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The hare wins in the end (and gives a far superior speech).
As young men born in the same year (1955), they set out from the same starting point, but with radically different personalities. In the early days of personal computers, both dropped out of college and launched their own businesses. Of the two, the late Steve Jobs was always the quick, live-for-the-moment hare, while Bill Gates was the dispassionate, lawyerly, bide-your-time tortoise.
For two decades, the race between the two went according to script, with the hare jumping out to a huge early lead, before falling hopelessly behind. Apple Computer appeared to be headed for bankruptcy in 1997 when Gates and Microsoft came to the rescue with a $150 million investment. While appearing as the noble competitor, Gates could not hide his contempt for his longtime rival. In a Vanity Fair article in 1998, Gates said sneeringly — “What I can’t figure out is why he is even trying. He knows he can’t win.”
But this is when the fable took an amazing twist.
In the last 12 years of his life, Jobs reinvented himself and his business not once but several times, and finished far ahead of his rival. He built the most valuable business in the world—creating more than half again as much wealth for his shareholders as Microsoft.
Microsoft reached its all-time peak in market capitalization in September of 2000, when the stock was worth $642 billion. Today it is worth only about a third as much—at $229 billion (as of Oct. 25).
By contrast, Apple’s market cap has climbed from a mere $6 billion at the end of 1998 to $364 billion today (again, Oct. 25)—a 60-fold increase.
As Walter Isaacson writes in his just-released and highly readable biography, Jobs “revolutionized six industries”—personal computers, animated movies, music, phones, tablet computing, and digital publishing—and he “reimagined a seventh”—in creating the stores that became shrines to his memory in the days and weeks following his death from pancreatic cancer on October 5.
As many have commented, Jobs saw himself as an artist no less than a businessman or technologist. His artistry is evident in what now seems his last will and testament: the now-famous 2005 commencement address at Stanford.
In the speech, viewed by millions of people around the world in the days following his death, Jobs spoke publicly for the first time about his own possibly failing health—using that for his foil in telling students: “Your time is limited, so don’t waste it living someone else’s life…have the courage to follow your heart and intuition. They somehow already know what you truly want to become. Everything else is secondary.”
Countless commencement addresses contain a similar message. It is indeed what the old blow-hard Polonius said in Hamlet—“To thine own self be true.” But none that we have seen have said it so eloquently or so powerfully.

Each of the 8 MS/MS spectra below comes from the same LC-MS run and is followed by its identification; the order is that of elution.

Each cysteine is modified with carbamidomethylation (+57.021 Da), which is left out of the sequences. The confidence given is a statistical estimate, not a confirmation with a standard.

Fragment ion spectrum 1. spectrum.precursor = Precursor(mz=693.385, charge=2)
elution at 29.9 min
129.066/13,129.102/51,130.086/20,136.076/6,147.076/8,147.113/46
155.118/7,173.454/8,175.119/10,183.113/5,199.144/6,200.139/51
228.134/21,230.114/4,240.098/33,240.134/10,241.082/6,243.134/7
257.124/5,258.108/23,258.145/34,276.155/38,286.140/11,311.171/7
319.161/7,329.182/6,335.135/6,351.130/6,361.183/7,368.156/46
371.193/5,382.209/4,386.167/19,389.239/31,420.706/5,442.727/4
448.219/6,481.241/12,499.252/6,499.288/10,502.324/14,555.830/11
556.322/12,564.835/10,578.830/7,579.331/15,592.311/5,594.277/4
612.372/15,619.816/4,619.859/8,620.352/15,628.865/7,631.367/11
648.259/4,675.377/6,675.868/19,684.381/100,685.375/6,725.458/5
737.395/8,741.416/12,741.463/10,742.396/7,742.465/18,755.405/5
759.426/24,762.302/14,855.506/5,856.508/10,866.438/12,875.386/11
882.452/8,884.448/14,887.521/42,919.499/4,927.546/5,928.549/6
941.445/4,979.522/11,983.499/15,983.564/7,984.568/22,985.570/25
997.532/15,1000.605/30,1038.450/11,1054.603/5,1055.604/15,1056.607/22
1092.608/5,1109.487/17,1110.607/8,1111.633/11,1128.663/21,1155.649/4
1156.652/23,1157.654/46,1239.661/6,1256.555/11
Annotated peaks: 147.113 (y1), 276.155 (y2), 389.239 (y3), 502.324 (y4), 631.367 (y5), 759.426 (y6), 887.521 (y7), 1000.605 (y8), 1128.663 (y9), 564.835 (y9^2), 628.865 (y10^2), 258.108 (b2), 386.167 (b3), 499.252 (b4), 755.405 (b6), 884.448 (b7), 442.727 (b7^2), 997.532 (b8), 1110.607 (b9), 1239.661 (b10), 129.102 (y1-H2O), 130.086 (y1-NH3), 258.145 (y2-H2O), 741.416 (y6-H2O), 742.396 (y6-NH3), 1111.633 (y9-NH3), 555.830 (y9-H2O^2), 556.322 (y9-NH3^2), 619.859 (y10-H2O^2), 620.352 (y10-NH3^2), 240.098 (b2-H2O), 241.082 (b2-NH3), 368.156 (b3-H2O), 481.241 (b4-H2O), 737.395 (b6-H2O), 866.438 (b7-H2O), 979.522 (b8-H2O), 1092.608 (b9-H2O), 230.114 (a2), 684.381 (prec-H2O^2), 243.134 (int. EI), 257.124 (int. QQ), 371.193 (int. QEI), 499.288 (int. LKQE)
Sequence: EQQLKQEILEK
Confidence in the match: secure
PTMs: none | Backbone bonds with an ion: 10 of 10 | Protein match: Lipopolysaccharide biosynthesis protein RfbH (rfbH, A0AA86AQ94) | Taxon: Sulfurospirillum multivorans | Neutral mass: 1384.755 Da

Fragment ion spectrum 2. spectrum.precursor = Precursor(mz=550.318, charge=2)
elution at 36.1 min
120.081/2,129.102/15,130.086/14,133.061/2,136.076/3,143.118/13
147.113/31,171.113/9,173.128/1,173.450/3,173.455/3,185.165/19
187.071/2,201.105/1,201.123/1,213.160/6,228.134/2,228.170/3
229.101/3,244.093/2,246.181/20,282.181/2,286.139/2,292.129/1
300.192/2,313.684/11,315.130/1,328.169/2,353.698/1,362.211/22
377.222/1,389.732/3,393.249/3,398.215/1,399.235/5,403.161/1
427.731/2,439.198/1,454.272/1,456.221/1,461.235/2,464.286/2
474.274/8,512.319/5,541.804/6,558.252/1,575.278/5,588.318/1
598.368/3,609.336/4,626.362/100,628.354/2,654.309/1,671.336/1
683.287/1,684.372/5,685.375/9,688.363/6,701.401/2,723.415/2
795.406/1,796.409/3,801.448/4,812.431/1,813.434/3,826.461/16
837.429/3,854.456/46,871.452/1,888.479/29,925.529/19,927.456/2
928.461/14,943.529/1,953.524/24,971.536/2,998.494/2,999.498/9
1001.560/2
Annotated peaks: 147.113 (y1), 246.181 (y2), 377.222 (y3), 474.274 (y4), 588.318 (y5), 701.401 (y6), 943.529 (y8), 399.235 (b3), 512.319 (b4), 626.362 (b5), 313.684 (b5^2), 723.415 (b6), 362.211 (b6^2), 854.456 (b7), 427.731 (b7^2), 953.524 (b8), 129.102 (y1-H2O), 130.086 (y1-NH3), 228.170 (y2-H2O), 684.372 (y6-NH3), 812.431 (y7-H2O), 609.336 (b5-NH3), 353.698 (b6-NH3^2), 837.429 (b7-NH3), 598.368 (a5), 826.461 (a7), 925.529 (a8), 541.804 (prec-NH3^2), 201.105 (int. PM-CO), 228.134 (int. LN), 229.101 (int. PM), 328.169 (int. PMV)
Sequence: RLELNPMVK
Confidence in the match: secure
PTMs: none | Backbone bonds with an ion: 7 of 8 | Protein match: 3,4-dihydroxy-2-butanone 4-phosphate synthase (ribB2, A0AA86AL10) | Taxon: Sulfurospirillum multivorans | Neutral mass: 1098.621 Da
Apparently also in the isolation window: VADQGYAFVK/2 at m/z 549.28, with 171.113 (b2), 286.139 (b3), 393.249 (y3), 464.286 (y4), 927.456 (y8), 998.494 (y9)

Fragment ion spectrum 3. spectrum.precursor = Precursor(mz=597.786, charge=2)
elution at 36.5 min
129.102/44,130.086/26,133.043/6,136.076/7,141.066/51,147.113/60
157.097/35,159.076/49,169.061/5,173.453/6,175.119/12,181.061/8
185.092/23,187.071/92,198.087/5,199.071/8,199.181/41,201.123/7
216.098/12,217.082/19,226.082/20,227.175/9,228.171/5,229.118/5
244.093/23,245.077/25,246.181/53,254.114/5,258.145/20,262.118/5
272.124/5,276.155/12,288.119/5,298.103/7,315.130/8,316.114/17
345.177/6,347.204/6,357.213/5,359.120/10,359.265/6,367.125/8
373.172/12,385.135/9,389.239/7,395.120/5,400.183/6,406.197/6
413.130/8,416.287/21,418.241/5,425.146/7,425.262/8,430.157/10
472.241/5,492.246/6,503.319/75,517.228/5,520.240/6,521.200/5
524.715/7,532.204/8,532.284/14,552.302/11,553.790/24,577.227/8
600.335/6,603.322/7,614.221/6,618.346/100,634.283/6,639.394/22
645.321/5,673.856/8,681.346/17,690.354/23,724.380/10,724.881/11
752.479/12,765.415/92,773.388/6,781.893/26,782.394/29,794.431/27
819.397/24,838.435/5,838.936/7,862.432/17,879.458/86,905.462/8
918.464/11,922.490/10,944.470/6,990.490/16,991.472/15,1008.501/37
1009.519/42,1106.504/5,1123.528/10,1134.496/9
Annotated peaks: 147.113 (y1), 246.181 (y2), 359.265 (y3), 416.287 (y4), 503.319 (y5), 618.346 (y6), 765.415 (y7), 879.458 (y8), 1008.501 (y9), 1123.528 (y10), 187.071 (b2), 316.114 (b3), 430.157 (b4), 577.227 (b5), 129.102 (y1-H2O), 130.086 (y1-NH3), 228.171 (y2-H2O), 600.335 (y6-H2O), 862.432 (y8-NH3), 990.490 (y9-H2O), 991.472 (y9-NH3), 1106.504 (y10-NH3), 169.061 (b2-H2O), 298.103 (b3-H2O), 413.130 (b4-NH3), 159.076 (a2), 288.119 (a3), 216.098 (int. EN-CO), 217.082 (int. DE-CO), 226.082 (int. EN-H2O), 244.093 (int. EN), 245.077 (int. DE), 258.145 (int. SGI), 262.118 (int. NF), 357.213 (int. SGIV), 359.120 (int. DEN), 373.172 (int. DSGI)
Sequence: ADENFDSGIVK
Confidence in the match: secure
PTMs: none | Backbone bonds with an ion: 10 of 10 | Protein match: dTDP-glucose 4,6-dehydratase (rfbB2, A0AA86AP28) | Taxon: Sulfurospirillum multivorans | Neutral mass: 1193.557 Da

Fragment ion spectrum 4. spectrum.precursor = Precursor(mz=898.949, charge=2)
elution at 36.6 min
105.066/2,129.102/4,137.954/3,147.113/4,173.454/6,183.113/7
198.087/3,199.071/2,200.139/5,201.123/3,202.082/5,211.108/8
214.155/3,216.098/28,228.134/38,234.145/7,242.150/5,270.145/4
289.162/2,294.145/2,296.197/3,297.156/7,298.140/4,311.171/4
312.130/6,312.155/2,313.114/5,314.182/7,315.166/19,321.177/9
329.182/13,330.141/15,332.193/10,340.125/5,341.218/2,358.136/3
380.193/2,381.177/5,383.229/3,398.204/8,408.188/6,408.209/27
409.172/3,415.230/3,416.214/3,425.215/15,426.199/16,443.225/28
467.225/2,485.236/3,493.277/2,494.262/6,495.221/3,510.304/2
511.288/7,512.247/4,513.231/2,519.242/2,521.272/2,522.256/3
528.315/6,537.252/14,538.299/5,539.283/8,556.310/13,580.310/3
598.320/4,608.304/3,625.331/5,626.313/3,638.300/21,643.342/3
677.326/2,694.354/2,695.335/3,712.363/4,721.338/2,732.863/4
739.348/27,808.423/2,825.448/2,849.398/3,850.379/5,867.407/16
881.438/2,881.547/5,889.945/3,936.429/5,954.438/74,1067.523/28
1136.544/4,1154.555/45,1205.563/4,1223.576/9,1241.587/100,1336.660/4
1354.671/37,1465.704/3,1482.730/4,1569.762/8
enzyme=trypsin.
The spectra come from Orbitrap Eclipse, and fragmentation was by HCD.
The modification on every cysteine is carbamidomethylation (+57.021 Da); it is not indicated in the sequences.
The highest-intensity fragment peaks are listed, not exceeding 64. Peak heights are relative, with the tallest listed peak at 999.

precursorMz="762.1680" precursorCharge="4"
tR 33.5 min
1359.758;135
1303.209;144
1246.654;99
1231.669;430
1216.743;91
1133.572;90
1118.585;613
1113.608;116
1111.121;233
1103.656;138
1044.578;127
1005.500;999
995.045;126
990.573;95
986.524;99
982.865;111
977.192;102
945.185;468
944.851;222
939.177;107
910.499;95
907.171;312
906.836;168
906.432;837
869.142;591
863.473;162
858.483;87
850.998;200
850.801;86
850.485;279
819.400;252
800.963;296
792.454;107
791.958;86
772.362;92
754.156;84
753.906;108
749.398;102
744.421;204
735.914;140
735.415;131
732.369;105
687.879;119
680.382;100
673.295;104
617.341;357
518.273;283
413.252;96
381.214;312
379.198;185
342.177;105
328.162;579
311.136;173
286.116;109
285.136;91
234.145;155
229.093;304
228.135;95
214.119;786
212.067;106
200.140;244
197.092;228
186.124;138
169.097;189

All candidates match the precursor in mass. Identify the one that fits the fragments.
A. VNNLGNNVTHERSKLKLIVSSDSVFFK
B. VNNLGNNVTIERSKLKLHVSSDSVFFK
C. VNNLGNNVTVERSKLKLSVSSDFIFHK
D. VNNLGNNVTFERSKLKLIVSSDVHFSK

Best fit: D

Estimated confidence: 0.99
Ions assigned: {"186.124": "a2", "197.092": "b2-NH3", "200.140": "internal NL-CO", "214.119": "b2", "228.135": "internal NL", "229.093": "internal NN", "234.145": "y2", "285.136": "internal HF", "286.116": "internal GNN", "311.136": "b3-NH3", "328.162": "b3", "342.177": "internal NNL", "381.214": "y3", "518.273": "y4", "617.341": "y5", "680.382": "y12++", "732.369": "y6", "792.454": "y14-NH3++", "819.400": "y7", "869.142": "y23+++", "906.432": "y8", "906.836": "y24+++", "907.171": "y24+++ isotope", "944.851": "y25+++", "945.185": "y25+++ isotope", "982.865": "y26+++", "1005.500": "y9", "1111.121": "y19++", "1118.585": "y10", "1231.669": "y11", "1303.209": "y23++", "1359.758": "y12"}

It is interesting to compare this commencement address with the one that Gates gave two years later at Harvard. Jobs told his biographer that he composed his speech on his own, critiqued only by his wife. Whether that is entirely true or not, the speech shines with a sense of authenticity—a sense, that is, of the speaker being the true author of his thoughts, words, and actions.
By contrast, as Gates told the Wall Street Journal in a story published shortly after he spoke, he labored on his address for more than six months—reading Nobel Prize acceptance speeches by Albert Einstein, Marie Curie, Enrico Fermi, and others; soliciting the advice of humor-and-communications coach Warren Buffett at different stages of composition; and bouncing outlines and drafts back and forth with a Gates Foundation speechwriter who had written for Slate, the online magazine owned by Microsoft. His speech has both the carefulness and the clumsiness of a document drafted by a committee, and it makes Gates seem something of a poseur—pretending to a wisdom that he doesn’t possess.
Let us take a closer look at the style, structure and content of the two speeches.
“Today, I want to tell you three stories from my life,” Jobs began. “That’s it. No big deal. Just three stories.”
By contrast, Gates opened his speech with a series of remarks filled with self-directed yet self-congratulatory humor:
A man of faith in a godless age is hitting Americans where it hurts.
Mr. and Mrs. American Spectator Reader, let P.J. O’Rourke talk sense to your kids.
In Britain, defending your property can get you life.
The debacle of this president’s administration is both a cause and a symptom of the decline of American values. Unless Congress impeaches him, that decline will go on unchecked. An eminent jurist surveys the damage and assesses the chances for the recovery of our culture.
It won’t take long for conservatives to scratch this presidential wannabe off their 2008 scorecard.
The American Christmas, like the songs that celebrate it, makes room for everybody under the rainbow. Is that why so many people seem to be hostile to it?
Was the President done in by the economy, or by the politics of the economy?